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Identifying Dominant Anaerobic Microorganisms for Degradation of Benzene

dc.contributor.advisorPeng, Jianen_US
dc.contributor.advisorXiong, Wenhuien_US
dc.contributor.committeeMemberLin, Yen-Hanen_US
dc.contributor.committeeMemberHu, Yongfengen_US
dc.contributor.committeeMemberPark, Peteren_US
dc.creatorLu, Zhengen_US 2014en_US
dc.description.abstractLike other aromatic hydrocarbons, benzene is a common soil and groundwater contaminant. It is recognized as a human carcinogen. Exposure of benzene can cause serious negative impacts on human health. Benzene is of major concern due to its toxicity and relatively high water solubility. Benzene is easily biodegraded by ubiquitous bacteria with the presence of free oxygen. However, soil and groundwater contamination with petroleum hydrocarbon often results in the development of anaerobic zones. Bioremediation has been considered as an advantageous alternative in terms of fairly low cost, process flexibility, and on-site utility for the treatment of contaminated soil and groundwater. However, benzene is particularly persistent under anaerobic condition even in the enhanced anaerobic biodegradation process. Although studies have shown that benzene biodegradation could occur under several reducing conditions, the in situ activities of anaerobic benzene degradation are generally low. Bioaugmentation rather than biostimulation may be applicable to accelerate biodegradation process. Successful bioaugmentation requires the inoculation of contaminated soil and groundwater with the strains or consortia of specific degrading capabilities. However, information of dominant species within the microorganisms for anaerobic benzene degradation is still limited. To address this problem, in this study, a benzene-degrading nitrate-reducing culture was established with soil contaminated by gasoline. A nitrate-reducing medium with sulphate, phosphate and other inorganic nutrient was employed to enhance anaerobic benzene degradation. BioSep BioTrap coupled with stable isotope probing and other molecular biological methods were used to identify key anaerobic benzene degraders. Members of genus Dokdonella spp., Pusillimonas spp., and Advenella spp. were found to be the dominant microorganisms during anaerobic benzene degradation, and were hypothesized to be benzene degrader under nitrate-reducing condition.en_US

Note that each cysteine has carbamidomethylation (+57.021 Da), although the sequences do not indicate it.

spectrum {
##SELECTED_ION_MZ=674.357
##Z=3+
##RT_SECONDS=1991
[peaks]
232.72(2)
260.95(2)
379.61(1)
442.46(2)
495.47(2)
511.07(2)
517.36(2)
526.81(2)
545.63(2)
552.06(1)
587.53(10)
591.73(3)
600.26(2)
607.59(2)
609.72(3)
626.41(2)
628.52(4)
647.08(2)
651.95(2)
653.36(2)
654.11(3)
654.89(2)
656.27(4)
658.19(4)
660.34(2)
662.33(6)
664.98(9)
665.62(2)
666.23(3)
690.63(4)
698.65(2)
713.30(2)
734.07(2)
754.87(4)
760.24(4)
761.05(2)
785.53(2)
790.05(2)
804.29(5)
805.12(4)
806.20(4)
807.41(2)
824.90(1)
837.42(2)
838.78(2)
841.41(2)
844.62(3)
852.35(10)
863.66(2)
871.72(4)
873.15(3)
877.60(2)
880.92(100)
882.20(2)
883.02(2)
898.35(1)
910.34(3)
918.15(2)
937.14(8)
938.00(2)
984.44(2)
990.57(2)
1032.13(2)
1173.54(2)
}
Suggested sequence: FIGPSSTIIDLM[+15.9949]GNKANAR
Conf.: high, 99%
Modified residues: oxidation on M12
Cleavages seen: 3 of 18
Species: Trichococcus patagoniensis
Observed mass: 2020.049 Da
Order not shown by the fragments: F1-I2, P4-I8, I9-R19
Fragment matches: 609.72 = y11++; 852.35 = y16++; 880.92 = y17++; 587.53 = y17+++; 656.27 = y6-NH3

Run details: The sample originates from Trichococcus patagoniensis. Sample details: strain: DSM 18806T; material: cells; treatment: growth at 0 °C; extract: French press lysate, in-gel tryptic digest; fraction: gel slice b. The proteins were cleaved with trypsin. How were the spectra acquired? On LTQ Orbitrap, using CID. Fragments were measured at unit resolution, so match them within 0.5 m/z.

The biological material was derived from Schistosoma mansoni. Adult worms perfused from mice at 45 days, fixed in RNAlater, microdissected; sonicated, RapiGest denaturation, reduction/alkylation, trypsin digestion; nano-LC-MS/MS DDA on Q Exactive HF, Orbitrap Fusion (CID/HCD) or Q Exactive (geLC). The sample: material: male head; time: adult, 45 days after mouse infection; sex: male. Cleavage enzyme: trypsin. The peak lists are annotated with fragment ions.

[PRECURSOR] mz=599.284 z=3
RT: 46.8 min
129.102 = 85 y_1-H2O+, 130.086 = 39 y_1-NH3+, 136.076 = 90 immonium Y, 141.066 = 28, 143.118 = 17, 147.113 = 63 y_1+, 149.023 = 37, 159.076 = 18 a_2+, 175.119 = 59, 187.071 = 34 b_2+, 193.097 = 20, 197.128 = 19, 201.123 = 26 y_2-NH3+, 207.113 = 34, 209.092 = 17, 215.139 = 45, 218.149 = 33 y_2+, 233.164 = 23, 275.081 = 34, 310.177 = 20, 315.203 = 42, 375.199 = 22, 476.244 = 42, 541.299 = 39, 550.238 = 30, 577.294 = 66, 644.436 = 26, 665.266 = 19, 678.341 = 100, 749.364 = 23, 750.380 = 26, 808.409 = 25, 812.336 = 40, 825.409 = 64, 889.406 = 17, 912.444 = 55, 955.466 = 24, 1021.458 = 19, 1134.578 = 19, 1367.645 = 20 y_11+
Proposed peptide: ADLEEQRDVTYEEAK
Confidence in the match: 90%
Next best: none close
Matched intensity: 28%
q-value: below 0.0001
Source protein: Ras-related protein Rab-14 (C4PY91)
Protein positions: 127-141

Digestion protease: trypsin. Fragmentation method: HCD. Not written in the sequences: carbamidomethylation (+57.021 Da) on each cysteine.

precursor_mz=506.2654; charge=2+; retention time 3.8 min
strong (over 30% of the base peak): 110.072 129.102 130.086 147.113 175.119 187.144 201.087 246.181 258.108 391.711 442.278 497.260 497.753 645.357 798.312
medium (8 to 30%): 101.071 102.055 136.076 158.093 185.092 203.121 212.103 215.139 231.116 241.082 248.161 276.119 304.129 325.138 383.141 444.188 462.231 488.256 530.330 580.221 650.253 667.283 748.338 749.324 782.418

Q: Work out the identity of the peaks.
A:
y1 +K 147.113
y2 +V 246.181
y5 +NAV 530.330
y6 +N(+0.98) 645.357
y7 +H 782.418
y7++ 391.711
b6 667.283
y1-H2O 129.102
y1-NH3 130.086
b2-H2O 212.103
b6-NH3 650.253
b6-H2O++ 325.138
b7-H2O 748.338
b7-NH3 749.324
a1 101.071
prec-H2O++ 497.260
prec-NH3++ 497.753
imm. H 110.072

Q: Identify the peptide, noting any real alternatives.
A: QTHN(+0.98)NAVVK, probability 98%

dc.subjectPusillimonas spp.en_US
dc.titleIdentifying Dominant Anaerobic Microorganisms for Degradation of Benzeneen_US
dc.type.materialtexten_US and Geological Engineeringen_US Engineeringen_US of Saskatchewanen_US of Science (M.Sc.)en_US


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